There are a lot of reasons not to believe in God. I dwell on those reasons at times. The reasons can be alluring: Belief in God seemingly requires suspending some of what we understand scientifically. Belief in God requires confidence in that which cannot be seen. Belief in God requires hope in the believer — which can be tough to come by when we see and experience so much suffering.
WHY DO PEOPLE BELIEVE?
With so many alluring reasons, why do so many people still choose to believe? What makes a person decide to be a religious person? Why do many Christians choose to be Christian?
Believe it or not, I went to an entire conference addressing that final question. It was two days of answers in response to “Why Christian?”
What might surprise many about the conference was the voices of those who were supplying the answers. It’s true that some of those voices were from pastors. Pastors, presumedly, are those who are most convicted in their beliefs. (This is an argument for another time: But I offer that many pastors are often those who are most skeptical of their beliefs. Ask a pastor sometime.) Some of the voices at the conference came from non-pastors, too.
What each voice held in common was that it came out of a woman who might have reason to distance herself from the church. All the voices came from persons who had, at some point, been marginalized: Whether due to race or ethnicity, or sexuality and gender identity, or addiction and skepticism. Each, however, professed Christianity and was there to offer a witness to her belief. They each had their turn to share their story and state their case for why they were Christian.
The responses to the question “Why Christian?” fell into two distinct camps. I wonder how many of us might find our answers falling into one of these camps, too.
One camp was introduced by the conference’s first speaker, Rachel Held Evans. Rachel grew up in church. She bragged about her exploits as an award-winning Bible memorizer. But at some point she felt distanced from the church — mostly because of the role women were relegated to in her fundamentalist experience. In her experience, the church was not welcoming to women. And yet, Rachel found new connection to church and belief.
While Rachel presented at the conference, she looked at the crowd gathered in Durham, North Carolina, and said: “I’m Christian because of good people who come to gatherings like this. I’m Christian because of all these other Christians.” It was feel good moment.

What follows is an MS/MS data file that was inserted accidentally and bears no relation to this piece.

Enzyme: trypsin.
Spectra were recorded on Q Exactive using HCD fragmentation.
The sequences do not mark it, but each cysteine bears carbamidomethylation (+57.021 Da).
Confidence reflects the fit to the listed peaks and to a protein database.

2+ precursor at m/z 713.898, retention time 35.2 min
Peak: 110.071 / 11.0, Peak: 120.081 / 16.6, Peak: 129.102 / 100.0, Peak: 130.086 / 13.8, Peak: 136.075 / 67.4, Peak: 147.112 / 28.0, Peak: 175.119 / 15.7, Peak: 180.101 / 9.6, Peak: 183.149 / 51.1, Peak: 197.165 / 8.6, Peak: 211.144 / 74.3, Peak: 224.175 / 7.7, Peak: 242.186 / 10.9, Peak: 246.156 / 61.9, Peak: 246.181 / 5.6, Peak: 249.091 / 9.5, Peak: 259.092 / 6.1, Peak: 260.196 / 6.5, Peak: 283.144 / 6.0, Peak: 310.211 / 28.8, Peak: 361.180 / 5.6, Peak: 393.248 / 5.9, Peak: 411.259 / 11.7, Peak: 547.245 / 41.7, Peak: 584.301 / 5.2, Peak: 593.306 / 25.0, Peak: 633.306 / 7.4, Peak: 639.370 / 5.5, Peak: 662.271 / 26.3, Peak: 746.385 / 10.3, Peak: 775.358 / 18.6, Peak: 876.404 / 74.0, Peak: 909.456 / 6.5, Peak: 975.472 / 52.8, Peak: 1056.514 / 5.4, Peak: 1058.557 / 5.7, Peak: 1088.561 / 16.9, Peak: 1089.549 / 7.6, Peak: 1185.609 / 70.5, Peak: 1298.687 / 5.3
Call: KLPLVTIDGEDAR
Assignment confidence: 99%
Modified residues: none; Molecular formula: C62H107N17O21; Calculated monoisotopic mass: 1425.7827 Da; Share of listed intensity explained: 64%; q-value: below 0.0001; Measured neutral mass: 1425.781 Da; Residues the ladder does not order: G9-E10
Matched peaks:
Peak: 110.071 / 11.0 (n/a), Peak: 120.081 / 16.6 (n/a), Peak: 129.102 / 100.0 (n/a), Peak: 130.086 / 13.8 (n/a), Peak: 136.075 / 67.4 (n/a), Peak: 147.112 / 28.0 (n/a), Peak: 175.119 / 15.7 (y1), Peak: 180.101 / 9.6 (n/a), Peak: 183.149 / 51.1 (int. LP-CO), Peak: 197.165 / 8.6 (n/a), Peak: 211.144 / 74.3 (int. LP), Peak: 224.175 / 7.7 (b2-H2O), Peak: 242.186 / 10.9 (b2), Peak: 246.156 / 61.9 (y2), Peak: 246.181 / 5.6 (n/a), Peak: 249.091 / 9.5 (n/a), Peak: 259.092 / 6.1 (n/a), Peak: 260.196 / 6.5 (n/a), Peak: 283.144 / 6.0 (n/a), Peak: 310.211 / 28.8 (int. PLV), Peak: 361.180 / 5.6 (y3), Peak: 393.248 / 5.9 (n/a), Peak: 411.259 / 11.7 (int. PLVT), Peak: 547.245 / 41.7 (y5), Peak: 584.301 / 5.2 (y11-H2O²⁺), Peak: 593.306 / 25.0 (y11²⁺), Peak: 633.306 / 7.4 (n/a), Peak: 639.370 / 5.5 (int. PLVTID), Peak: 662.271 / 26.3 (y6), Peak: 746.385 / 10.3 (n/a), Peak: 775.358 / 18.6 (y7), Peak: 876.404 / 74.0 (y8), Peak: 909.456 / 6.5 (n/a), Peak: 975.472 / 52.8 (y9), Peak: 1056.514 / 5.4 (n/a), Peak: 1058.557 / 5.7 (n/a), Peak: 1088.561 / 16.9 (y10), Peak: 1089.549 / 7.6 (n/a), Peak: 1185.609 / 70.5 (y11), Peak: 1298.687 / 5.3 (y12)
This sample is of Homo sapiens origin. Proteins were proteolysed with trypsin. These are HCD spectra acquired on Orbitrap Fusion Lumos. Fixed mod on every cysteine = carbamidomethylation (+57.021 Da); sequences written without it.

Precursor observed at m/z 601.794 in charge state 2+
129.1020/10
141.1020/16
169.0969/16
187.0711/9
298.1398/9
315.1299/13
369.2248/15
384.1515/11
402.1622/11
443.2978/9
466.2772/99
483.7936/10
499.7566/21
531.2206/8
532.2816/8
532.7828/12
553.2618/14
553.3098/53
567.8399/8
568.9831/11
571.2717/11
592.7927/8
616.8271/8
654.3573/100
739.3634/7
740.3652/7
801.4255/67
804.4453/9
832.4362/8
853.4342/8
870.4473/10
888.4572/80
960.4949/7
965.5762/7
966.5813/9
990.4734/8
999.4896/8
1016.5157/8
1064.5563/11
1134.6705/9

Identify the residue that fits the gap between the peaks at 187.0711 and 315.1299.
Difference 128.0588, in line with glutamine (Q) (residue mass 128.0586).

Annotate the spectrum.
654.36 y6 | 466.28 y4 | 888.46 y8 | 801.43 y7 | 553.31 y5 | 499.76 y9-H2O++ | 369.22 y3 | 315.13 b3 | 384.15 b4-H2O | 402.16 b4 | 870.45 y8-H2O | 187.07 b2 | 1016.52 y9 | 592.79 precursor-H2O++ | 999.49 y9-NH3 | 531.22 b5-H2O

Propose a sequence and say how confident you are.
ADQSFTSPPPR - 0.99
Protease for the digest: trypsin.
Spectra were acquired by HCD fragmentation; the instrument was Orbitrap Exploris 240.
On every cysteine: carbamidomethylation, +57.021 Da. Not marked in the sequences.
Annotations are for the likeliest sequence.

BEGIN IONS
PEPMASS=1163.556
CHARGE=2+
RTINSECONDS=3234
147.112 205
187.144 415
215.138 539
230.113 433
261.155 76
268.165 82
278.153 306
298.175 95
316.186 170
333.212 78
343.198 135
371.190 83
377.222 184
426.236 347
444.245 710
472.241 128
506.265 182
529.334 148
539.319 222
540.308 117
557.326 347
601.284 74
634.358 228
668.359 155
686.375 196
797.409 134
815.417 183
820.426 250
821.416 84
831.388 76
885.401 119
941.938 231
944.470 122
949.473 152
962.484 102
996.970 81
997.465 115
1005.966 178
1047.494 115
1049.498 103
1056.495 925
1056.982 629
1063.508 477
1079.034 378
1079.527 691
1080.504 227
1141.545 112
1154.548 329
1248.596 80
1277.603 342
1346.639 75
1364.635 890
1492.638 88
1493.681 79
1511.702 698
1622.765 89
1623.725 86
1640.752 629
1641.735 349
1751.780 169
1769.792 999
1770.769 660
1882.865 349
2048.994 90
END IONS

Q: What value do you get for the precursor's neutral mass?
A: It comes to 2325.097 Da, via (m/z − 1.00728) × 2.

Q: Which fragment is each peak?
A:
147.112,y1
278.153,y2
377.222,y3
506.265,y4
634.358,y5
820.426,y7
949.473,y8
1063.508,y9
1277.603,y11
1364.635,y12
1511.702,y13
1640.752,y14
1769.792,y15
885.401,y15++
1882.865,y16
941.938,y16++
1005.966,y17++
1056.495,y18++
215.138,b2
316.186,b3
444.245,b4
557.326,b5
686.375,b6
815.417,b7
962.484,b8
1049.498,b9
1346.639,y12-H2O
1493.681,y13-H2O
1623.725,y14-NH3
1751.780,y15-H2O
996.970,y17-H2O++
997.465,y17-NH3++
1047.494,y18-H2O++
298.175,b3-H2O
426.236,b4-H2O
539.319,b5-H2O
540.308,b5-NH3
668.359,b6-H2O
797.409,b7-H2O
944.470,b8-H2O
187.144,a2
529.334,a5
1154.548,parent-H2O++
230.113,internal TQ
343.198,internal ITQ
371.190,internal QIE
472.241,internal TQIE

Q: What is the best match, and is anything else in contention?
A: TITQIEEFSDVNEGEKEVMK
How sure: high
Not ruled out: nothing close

Many of us knew what she was saying. We share memories in which we’ve been embraced by community. In my own personal moments of loneliness or mourning — the moments after the loss of a job or unborn baby — it’s been the people of the church who have made moves to meet me in the pits… and sit with me there.
We also heard the voices of those who were not quickly embraced by the Christian community. They, too, knew alienation — in many cases, prolonged alienation. Community was hard for them to encounter. In several cases, the church represented a source of alienation. The church — the body of believers — was a place of hurt.
And yet they believed. Why?
It was because when they looked at the life of Jesus, they realized they were not alone. Jesus, too, knew alienation, suffering, and marginalization. These people did not choose Christianity because of Christians, they chose Christianity because of Christ.
Emmy Kegler, who encountered marginalization over issues of sexuality, found a person to identify with in Jesus. She said, “My ostracism was shared by Jesus.” As she recalled Jesus’ rejection from community and friends in the days leading up to his crucifixion, Emmy noted “God knows pain, too — intimately.”
Donna Coletrane Battle encountered marginalization as a person of color in the American south. She, too, found empathy with God expressed in Jesus: “Why I come back to Christ? Because if I could’ve saved myself from living in a black body, I would have. I needed a savior,” she said. “It matters that Jesus was fully human and lived in the margins. It matters that he was beaten.”
Nadia Bolz-Weber is a recovering addict and an admitted skeptic. Her past has hurts — including her hurting others. Yet, her guilt has not created a barrier to her belonging. “I’m Christian because maybe I could’ve been Jesus’s friend. Jesus will accept anyone. He was to merciful demons — that’s the kind of savior I need.”
In all cases, it appears that belief was not something argued, logic-ed, or reasoned into. Belief came because of a recognition of experience. They found evidence of God in their experience. Whether it be in the caring presence of others in the midst of feeling in the pits, or seeing a bit of their experience in the story of God.
What evidence of God is in your experience? Where or when has your story met God’s? The voices of “Why Christian?” suggest that God is in your story — even if you’ve felt marginalized or cast aside.
Ryan Dunn is the author. Ryan lives with his family in Nashville, TN, where he also serves as the Minister of Online Engagement for Rethink Church. He is one of the referenced pastors who is often skeptical of his own beliefs.